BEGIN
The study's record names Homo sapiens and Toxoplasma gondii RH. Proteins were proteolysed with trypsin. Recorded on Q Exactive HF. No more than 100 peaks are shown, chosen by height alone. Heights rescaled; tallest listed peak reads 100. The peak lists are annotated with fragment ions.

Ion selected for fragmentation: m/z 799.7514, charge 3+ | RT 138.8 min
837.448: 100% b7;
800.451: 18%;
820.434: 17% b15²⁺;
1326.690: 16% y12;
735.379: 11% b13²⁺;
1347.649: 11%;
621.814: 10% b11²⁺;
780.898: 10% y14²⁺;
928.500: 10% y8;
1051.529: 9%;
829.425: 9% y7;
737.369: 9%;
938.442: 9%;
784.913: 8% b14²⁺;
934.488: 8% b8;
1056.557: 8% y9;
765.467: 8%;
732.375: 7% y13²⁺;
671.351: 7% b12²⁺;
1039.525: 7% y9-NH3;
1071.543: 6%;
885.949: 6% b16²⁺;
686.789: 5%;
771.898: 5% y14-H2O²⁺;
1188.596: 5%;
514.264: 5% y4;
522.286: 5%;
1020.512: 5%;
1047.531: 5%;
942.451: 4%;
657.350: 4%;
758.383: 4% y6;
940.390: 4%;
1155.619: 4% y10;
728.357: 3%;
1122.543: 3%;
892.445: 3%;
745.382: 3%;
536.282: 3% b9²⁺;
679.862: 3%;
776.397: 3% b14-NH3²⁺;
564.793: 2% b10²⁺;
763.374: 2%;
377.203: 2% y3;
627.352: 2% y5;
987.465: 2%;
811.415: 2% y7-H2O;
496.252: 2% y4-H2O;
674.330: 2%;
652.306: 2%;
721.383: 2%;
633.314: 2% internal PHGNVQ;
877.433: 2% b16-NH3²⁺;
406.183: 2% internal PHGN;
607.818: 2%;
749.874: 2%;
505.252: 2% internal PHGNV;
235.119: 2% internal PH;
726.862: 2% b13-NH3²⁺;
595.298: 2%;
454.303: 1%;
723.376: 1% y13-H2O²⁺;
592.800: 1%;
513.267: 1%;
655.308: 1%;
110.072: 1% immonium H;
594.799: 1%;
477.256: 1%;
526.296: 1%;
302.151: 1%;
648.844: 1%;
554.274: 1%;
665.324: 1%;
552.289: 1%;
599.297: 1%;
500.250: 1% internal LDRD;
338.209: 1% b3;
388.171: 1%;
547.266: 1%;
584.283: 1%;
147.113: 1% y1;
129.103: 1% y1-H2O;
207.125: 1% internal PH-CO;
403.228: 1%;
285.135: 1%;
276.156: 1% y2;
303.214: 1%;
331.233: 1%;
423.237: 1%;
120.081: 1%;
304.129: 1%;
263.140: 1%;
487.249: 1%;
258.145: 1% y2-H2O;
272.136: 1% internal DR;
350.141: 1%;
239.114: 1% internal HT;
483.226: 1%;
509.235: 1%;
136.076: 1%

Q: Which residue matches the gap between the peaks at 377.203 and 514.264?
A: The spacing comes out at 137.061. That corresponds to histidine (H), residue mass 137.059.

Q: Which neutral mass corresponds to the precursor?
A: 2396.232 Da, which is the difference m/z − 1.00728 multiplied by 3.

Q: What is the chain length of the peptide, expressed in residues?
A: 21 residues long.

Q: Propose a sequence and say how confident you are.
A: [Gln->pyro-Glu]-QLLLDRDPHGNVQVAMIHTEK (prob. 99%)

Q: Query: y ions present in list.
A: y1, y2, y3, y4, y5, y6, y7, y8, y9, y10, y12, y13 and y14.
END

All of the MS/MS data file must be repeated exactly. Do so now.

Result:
The study's record names Homo sapiens and Toxoplasma gondii RH. Proteins were proteolysed with trypsin. Recorded on Q Exactive HF. No more than 100 peaks are shown, chosen by height alone. Heights rescaled; tallest listed peak reads 100. The peak lists are annotated with fragment ions.

Ion selected for fragmentation: m/z 799.7514, charge 3+ | RT 138.8 min
837.448: 100% b7;
800.451: 18%;
820.434: 17% b15²⁺;
1326.690: 16% y12;
735.379: 11% b13²⁺;
1347.649: 11%;
621.814: 10% b11²⁺;
780.898: 10% y14²⁺;
928.500: 10% y8;
1051.529: 9%;
829.425: 9% y7;
737.369: 9%;
938.442: 9%;
784.913: 8% b14²⁺;
934.488: 8% b8;
1056.557: 8% y9;
765.467: 8%;
732.375: 7% y13²⁺;
671.351: 7% b12²⁺;
1039.525: 7% y9-NH3;
1071.543: 6%;
885.949: 6% b16²⁺;
686.789: 5%;
771.898: 5% y14-H2O²⁺;
1188.596: 5%;
514.264: 5% y4;
522.286: 5%;
1020.512: 5%;
1047.531: 5%;
942.451: 4%;
657.350: 4%;
758.383: 4% y6;
940.390: 4%;
1155.619: 4% y10;
728.357: 3%;
1122.543: 3%;
892.445: 3%;
745.382: 3%;
536.282: 3% b9²⁺;
679.862: 3%;
776.397: 3% b14-NH3²⁺;
564.793: 2% b10²⁺;
763.374: 2%;
377.203: 2% y3;
627.352: 2% y5;
987.465: 2%;
811.415: 2% y7-H2O;
496.252: 2% y4-H2O;
674.330: 2%;
652.306: 2%;
721.383: 2%;
633.314: 2% internal PHGNVQ;
877.433: 2% b16-NH3²⁺;
406.183: 2% internal PHGN;
607.818: 2%;
749.874: 2%;
505.252: 2% internal PHGNV;
235.119: 2% internal PH;
726.862: 2% b13-NH3²⁺;
595.298: 2%;
454.303: 1%;
723.376: 1% y13-H2O²⁺;
592.800: 1%;
513.267: 1%;
655.308: 1%;
110.072: 1% immonium H;
594.799: 1%;
477.256: 1%;
526.296: 1%;
302.151: 1%;
648.844: 1%;
554.274: 1%;
665.324: 1%;
552.289: 1%;
599.297: 1%;
500.250: 1% internal LDRD;
338.209: 1% b3;
388.171: 1%;
547.266: 1%;
584.283: 1%;
147.113: 1% y1;
129.103: 1% y1-H2O;
207.125: 1% internal PH-CO;
403.228: 1%;
285.135: 1%;
276.156: 1% y2;
303.214: 1%;
331.233: 1%;
423.237: 1%;
120.081: 1%;
304.129: 1%;
263.140: 1%;
487.249: 1%;
258.145: 1% y2-H2O;
272.136: 1% internal DR;
350.141: 1%;
239.114: 1% internal HT;
483.226: 1%;
509.235: 1%;
136.076: 1%

Q: Which residue matches the gap between the peaks at 377.203 and 514.264?
A: The spacing comes out at 137.061. That corresponds to histidine (H), residue mass 137.059.

Q: Which neutral mass corresponds to the precursor?
A: 2396.232 Da, which is the difference m/z − 1.00728 multiplied by 3.

Q: What is the chain length of the peptide, expressed in residues?
A: 21 residues long.

Q: Propose a sequence and say how confident you are.
A: [Gln->pyro-Glu]-QLLLDRDPHGNVQVAMIHTEK (prob. 99%)

Q: Query: y ions present in list.
A: y1, y2, y3, y4, y5, y6, y7, y8, y9, y10, y12, y13 and y14.